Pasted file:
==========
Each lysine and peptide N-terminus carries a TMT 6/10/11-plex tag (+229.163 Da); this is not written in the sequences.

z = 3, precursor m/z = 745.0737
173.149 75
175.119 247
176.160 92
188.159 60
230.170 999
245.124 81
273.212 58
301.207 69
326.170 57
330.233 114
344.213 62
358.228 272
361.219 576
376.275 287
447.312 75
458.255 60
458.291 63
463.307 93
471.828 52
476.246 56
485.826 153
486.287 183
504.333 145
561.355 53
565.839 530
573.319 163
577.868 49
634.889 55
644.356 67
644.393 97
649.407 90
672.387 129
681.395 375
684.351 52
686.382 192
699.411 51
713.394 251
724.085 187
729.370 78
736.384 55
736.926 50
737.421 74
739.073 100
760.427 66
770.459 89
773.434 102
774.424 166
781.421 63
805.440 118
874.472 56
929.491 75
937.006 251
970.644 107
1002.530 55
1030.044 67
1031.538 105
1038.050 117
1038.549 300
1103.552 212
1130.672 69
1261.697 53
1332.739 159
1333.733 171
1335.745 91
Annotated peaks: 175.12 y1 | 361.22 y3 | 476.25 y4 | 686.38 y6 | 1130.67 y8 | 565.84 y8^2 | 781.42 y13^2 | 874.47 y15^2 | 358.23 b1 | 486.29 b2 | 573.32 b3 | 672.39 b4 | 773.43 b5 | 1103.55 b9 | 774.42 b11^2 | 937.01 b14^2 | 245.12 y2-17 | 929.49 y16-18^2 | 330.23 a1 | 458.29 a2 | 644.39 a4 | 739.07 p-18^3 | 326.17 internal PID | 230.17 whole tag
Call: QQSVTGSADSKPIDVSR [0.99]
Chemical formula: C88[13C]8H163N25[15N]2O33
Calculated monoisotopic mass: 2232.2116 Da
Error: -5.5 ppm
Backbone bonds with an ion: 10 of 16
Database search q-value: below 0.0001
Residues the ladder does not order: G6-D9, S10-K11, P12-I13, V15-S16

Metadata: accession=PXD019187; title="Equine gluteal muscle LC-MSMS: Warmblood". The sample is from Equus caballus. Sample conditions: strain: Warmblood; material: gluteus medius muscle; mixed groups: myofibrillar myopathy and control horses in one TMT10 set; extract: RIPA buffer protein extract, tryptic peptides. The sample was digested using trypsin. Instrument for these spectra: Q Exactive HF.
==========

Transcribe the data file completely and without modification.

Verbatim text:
Each lysine and peptide N-terminus carries a TMT 6/10/11-plex tag (+229.163 Da); this is not written in the sequences.

z = 3, precursor m/z = 745.0737
173.149 75
175.119 247
176.160 92
188.159 60
230.170 999
245.124 81
273.212 58
301.207 69
326.170 57
330.233 114
344.213 62
358.228 272
361.219 576
376.275 287
447.312 75
458.255 60
458.291 63
463.307 93
471.828 52
476.246 56
485.826 153
486.287 183
504.333 145
561.355 53
565.839 530
573.319 163
577.868 49
634.889 55
644.356 67
644.393 97
649.407 90
672.387 129
681.395 375
684.351 52
686.382 192
699.411 51
713.394 251
724.085 187
729.370 78
736.384 55
736.926 50
737.421 74
739.073 100
760.427 66
770.459 89
773.434 102
774.424 166
781.421 63
805.440 118
874.472 56
929.491 75
937.006 251
970.644 107
1002.530 55
1030.044 67
1031.538 105
1038.050 117
1038.549 300
1103.552 212
1130.672 69
1261.697 53
1332.739 159
1333.733 171
1335.745 91
Annotated peaks: 175.12 y1 | 361.22 y3 | 476.25 y4 | 686.38 y6 | 1130.67 y8 | 565.84 y8^2 | 781.42 y13^2 | 874.47 y15^2 | 358.23 b1 | 486.29 b2 | 573.32 b3 | 672.39 b4 | 773.43 b5 | 1103.55 b9 | 774.42 b11^2 | 937.01 b14^2 | 245.12 y2-17 | 929.49 y16-18^2 | 330.23 a1 | 458.29 a2 | 644.39 a4 | 739.07 p-18^3 | 326.17 internal PID | 230.17 whole tag
Call: QQSVTGSADSKPIDVSR [0.99]
Chemical formula: C88[13C]8H163N25[15N]2O33
Calculated monoisotopic mass: 2232.2116 Da
Error: -5.5 ppm
Backbone bonds with an ion: 10 of 16
Database search q-value: below 0.0001
Residues the ladder does not order: G6-D9, S10-K11, P12-I13, V15-S16

Metadata: accession=PXD019187; title="Equine gluteal muscle LC-MSMS: Warmblood". The sample is from Equus caballus. Sample conditions: strain: Warmblood; material: gluteus medius muscle; mixed groups: myofibrillar myopathy and control horses in one TMT10 set; extract: RIPA buffer protein extract, tryptic peptides. The sample was digested using trypsin. Instrument for these spectra: Q Exactive HF.